Provided by: fsp_2.81.b24-2ubuntu1_i386
Environment variables used by FSP Clients programs
setenv VARIABLE value | export VARIABLE=value
The following variables are used for access FSP servers:
The name or internet number of the machine with the FSP server.
The port number of the UDP socket used by the FSP server.
Local Address of UDP socket used by FSP client utilities. This
IP address must be one of your local IP addresses. If not used,
TCP protocol stack sets the default. This variable is mainly
used for multi-homed hosts.
The port number of the UDP socket used by FSP client utilities.
The only reason to define this variable is to ensure mutual
exclusion of client commands when none of the udp packet
multiplexing mechanisms are enabled during compile time. You
may pick any number not currently used for other purposes.
Access password for FSP server. Directories on FSP server can be
password protected. FSP server can change your access level if
you have provided a correct password. There are 2 access levels:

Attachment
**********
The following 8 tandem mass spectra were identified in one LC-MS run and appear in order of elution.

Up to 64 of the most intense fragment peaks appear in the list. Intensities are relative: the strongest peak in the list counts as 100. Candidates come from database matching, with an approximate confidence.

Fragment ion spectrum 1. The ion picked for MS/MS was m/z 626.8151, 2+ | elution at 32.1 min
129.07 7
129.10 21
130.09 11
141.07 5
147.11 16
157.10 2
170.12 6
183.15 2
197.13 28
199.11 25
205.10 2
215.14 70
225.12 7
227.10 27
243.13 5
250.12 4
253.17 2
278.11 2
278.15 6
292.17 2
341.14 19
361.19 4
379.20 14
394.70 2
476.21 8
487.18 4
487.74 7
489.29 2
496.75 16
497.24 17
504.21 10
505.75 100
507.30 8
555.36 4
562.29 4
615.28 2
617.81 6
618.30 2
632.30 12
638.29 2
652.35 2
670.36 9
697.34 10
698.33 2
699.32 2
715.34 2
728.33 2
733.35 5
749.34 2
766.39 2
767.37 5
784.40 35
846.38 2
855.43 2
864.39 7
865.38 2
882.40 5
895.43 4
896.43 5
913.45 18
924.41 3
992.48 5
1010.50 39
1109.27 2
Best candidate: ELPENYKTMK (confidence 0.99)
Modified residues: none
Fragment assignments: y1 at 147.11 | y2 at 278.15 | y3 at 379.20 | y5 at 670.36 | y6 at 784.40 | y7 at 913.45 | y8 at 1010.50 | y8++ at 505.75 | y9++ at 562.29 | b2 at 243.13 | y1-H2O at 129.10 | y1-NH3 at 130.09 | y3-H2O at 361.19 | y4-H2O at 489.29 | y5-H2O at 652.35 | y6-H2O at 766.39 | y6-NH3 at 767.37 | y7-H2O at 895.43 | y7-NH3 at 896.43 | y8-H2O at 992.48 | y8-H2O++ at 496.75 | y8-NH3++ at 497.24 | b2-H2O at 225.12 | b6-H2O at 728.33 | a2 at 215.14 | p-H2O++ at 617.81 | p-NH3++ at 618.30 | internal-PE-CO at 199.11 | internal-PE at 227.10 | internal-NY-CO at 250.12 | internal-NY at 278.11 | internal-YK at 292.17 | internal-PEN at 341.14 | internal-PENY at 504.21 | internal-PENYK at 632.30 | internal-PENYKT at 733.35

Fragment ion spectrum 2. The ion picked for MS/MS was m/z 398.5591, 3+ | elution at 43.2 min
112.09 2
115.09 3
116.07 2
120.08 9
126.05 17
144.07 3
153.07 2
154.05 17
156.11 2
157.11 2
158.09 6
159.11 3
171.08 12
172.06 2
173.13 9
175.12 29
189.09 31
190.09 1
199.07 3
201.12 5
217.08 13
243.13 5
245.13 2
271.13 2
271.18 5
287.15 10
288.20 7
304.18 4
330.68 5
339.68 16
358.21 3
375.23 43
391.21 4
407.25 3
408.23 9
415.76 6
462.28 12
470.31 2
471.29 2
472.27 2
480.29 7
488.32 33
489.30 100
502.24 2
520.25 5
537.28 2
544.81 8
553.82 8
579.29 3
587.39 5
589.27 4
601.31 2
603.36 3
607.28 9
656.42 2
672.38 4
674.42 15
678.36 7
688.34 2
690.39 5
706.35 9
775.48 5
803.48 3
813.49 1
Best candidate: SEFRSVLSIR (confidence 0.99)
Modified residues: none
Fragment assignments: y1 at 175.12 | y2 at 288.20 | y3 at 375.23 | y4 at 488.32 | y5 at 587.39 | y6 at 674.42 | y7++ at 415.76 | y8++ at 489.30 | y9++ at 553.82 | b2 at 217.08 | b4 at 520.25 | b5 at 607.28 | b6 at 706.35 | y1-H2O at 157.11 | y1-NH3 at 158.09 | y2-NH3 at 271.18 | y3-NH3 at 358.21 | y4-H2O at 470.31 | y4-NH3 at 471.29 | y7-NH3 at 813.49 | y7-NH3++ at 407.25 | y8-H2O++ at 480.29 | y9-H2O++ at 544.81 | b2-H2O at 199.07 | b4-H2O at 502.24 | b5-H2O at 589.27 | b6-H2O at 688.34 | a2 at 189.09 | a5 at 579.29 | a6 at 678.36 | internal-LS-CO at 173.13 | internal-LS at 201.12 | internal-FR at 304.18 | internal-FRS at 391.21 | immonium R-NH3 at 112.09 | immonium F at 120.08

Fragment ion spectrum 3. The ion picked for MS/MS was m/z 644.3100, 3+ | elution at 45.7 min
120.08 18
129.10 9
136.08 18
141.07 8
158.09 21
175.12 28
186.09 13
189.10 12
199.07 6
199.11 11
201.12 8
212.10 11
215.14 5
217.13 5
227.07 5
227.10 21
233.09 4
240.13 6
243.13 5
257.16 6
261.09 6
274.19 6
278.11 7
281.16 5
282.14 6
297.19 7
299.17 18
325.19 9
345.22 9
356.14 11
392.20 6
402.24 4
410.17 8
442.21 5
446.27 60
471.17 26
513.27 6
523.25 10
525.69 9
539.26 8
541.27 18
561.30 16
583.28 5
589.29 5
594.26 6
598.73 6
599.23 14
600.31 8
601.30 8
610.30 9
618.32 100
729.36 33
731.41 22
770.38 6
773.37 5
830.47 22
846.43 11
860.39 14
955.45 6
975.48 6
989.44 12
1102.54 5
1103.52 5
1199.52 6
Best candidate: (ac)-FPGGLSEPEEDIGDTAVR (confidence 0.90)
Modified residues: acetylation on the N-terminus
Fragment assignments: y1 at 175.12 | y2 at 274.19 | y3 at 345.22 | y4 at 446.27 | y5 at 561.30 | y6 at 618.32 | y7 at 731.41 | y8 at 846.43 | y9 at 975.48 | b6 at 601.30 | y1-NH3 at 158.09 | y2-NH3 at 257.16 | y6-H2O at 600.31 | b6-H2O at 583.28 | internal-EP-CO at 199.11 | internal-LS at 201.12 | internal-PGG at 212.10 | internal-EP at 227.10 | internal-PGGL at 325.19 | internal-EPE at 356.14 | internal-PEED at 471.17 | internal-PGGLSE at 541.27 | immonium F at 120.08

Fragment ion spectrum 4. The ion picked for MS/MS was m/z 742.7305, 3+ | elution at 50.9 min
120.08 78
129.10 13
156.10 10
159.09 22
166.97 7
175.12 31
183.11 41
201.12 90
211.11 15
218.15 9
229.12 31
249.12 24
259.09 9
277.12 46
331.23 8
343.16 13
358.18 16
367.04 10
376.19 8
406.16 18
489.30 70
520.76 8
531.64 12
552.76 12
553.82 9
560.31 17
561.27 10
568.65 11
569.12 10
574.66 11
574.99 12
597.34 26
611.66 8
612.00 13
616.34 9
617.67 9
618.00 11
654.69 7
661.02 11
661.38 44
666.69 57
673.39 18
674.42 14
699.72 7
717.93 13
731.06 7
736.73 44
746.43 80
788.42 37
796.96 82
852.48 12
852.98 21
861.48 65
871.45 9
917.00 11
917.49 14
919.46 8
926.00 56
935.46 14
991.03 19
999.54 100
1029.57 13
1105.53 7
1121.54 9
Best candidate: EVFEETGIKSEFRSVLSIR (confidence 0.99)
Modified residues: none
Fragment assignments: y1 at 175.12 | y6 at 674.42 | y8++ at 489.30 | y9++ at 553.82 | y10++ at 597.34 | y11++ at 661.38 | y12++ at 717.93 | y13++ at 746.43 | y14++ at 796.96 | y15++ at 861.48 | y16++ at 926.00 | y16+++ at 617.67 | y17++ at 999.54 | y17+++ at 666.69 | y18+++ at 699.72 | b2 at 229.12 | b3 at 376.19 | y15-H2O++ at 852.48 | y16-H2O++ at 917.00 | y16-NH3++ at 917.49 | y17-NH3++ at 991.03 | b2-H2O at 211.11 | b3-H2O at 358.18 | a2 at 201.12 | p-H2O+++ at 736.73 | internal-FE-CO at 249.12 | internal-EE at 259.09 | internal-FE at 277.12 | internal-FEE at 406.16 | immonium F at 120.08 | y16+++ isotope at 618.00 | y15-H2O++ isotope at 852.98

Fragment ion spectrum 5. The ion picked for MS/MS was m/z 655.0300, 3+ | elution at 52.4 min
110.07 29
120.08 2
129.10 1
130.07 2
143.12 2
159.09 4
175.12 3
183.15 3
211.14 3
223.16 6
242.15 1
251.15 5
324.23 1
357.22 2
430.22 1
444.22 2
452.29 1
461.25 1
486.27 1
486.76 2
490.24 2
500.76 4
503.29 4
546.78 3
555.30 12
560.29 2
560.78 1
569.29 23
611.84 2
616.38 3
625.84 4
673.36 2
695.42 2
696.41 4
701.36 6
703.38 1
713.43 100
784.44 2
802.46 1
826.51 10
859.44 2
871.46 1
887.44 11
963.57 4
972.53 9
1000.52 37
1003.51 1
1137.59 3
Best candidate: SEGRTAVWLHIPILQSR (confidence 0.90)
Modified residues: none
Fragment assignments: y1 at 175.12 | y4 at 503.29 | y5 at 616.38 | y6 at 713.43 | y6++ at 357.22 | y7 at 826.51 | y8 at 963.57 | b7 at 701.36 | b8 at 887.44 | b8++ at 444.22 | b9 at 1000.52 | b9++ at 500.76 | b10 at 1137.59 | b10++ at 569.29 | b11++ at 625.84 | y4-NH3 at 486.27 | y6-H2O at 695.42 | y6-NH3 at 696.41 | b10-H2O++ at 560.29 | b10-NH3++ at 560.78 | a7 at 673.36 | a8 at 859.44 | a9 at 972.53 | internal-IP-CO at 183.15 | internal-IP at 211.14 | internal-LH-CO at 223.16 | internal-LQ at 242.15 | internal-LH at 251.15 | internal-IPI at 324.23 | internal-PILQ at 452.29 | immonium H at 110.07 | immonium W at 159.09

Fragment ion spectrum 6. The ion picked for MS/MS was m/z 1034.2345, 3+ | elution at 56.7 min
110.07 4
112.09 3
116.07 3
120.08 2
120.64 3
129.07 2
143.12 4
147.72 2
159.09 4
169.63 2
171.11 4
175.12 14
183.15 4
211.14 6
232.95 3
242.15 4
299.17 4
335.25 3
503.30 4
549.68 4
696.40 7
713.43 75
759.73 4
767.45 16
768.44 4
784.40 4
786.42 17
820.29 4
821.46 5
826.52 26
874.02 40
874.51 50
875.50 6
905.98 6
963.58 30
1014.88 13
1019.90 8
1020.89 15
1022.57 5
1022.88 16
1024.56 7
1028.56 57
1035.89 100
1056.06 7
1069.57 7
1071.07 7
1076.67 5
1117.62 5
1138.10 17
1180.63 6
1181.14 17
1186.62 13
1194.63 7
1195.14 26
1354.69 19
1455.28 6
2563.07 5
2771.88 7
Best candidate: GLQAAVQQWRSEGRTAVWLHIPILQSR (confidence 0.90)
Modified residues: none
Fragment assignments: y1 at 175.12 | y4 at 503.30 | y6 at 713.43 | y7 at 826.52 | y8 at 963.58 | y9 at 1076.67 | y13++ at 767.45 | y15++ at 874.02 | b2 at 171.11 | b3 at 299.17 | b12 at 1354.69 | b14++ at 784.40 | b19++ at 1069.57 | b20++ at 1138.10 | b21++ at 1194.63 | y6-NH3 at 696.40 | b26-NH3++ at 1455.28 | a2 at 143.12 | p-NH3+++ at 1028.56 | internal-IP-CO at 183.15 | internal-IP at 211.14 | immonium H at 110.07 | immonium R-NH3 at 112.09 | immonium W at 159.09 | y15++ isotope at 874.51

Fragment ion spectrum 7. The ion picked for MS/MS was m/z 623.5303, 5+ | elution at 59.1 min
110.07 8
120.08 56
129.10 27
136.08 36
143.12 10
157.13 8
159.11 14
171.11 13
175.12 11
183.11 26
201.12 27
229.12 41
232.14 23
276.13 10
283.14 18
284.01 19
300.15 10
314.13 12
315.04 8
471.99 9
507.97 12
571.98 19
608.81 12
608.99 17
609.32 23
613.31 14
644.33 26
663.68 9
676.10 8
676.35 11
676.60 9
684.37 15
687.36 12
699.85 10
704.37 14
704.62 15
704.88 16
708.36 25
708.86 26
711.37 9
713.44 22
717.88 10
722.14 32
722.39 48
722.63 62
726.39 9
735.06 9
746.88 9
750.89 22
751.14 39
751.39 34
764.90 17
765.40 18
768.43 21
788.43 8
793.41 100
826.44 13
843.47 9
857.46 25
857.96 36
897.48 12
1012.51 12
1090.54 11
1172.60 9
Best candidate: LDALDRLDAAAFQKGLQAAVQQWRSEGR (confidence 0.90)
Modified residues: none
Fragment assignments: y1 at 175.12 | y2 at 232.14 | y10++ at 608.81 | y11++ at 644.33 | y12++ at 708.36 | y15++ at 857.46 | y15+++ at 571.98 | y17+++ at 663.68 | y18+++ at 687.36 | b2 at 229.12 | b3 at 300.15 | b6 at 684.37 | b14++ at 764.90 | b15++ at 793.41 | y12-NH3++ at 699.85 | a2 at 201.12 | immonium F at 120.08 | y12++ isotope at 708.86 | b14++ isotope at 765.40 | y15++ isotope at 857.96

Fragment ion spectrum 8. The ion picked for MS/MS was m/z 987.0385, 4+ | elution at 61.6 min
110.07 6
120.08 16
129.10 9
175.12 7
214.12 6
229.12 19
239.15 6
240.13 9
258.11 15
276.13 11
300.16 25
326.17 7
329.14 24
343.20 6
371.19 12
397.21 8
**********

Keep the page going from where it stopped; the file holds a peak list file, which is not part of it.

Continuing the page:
public and owner.
Prefered size of server reply. Default is 1024 which is also
maximum allowed value by all servers. Some servers can accept
larger packets and you will get some extra speed with them. You
can lower that value if you want to get smaller packets from
The current working directory of the client in the FSP server.
The server’s root is /.
If this variable is set to any value, program will display the
number of kilo-byte blocks transferred as transfer progresses.
Also shown will be a measure of characters per second so that
network speed has an indicator. This variable has no effect
when the standard output is a terminal.
If this variable is set, it contains the timeout value in
seconds. The default value is 360. No function if program was
compiled without timeout code.
Minimum wait time before resending packet in milliseconds. This
should be set close to expected round trip time.
Maximum wait time before resending packet in milliseconds.
Where to look for local files. Default is current directory.